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Rethinking the Discharge Summary: A Focus on Handoff Communication

Lenert, Leslie A. MD, MS; Sakaguchi, Farrant H. MD, MS; Weir, Charlene R. RN, PhD

doi: 10.1097/ACM.0000000000000145

The discharge summary is one of the most critical documents in medical care settings, but it is prone to systematic lapses that compromise the continuity of care. Discontinuity is fostered not only by incomplete inclusion of data (such as pending labs or medication reconciliations) but also by failure to document clinical reasoning and unfinished diagnostic workups. To correct these problems, the authors propose the Situation–Background–Assessment–Recommendations (SBAR) format for discharge summaries. SBAR is already used for handoffs the way Subjective–Objective–Assessment–Plan is for progress notes. The SBAR format supports the concise presentation of relevant information along with guidance for action. It shifts the paradigm and purpose of the discharge summary away from being a “Captain’s Log” (a historical record of the events, actions taken, and their consequences during hospitalization) and towards being a handoff document (a tool for communication between health professionals aimed at ensuring continuity of care). To test SBAR as a template for discharge summaries, the authors have initiated a study to document the impact of the SBAR model on the quality of trainees’ thinking in discharge summaries.

Supplemental Digital Content is available in the text.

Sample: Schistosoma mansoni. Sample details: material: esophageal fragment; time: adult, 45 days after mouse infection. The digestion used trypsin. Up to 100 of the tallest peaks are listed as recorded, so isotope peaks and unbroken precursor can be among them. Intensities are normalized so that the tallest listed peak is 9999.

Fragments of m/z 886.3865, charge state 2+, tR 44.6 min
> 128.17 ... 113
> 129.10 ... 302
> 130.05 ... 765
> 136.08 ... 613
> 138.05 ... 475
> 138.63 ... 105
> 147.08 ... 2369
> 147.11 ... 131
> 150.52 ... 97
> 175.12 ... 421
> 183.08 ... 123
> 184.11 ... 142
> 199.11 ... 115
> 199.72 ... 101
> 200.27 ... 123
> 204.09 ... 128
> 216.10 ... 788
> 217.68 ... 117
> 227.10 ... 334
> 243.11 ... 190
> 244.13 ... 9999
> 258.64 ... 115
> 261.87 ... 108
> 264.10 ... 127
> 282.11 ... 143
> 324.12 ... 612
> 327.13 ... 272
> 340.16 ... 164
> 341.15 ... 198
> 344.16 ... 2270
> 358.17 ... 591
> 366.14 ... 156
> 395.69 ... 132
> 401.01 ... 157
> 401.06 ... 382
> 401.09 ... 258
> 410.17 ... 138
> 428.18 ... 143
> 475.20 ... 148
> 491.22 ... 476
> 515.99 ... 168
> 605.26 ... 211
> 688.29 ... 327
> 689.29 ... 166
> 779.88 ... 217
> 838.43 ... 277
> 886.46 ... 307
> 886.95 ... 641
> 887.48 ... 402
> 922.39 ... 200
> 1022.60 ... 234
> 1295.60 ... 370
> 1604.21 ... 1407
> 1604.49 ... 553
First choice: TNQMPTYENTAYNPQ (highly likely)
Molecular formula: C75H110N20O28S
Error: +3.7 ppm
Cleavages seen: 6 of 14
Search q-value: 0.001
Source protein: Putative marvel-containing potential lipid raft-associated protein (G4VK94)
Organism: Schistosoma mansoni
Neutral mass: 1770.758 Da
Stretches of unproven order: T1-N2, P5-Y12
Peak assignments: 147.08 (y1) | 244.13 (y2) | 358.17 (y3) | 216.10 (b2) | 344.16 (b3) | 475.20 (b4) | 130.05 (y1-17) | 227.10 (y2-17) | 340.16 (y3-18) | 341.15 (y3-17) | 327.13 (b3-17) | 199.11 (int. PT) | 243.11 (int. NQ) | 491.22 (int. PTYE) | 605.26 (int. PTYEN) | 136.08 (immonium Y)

Dr. Lenert is professor, Departments of Biomedical Informatics and Internal Medicine, and associate chair for quality and innovation, Department of Internal Medicine, University of Utah School of Medicine, Salt Lake City, Utah.

Dr. Sakaguchi is a postdoctoral fellow, Department of Biomedical Informatics, University of Utah, Salt Lake City, Utah.

Dr. Weir is associate professor, Department of Biomedical Informatics, University of Utah School of Medicine, and associate director, Veterans Affairs Health System Geriatric Research, Education, and Clinical Center and Salt Lake City Informatics, Decision Enhancement and Surveillance, Salt Lake City, Utah.

Funding/Support: Dr. Sakaguchi is supported by the National Library of Medicine training grant no. T15LM007124.

Other disclosures: None reported.

Ethical approval: Reported as not applicable.

Supplemental digital content for this article is available at

Correspondence should be addressed to Dr. Lenert, Department of Biomedical Informatics, University of Utah, 26 S. 2000 E., Suite 5700, Salt Lake City, UT 84112-5750; telephone: (801) 581-4080; e-mail:

© 2014 by the Association of American Medical Colleges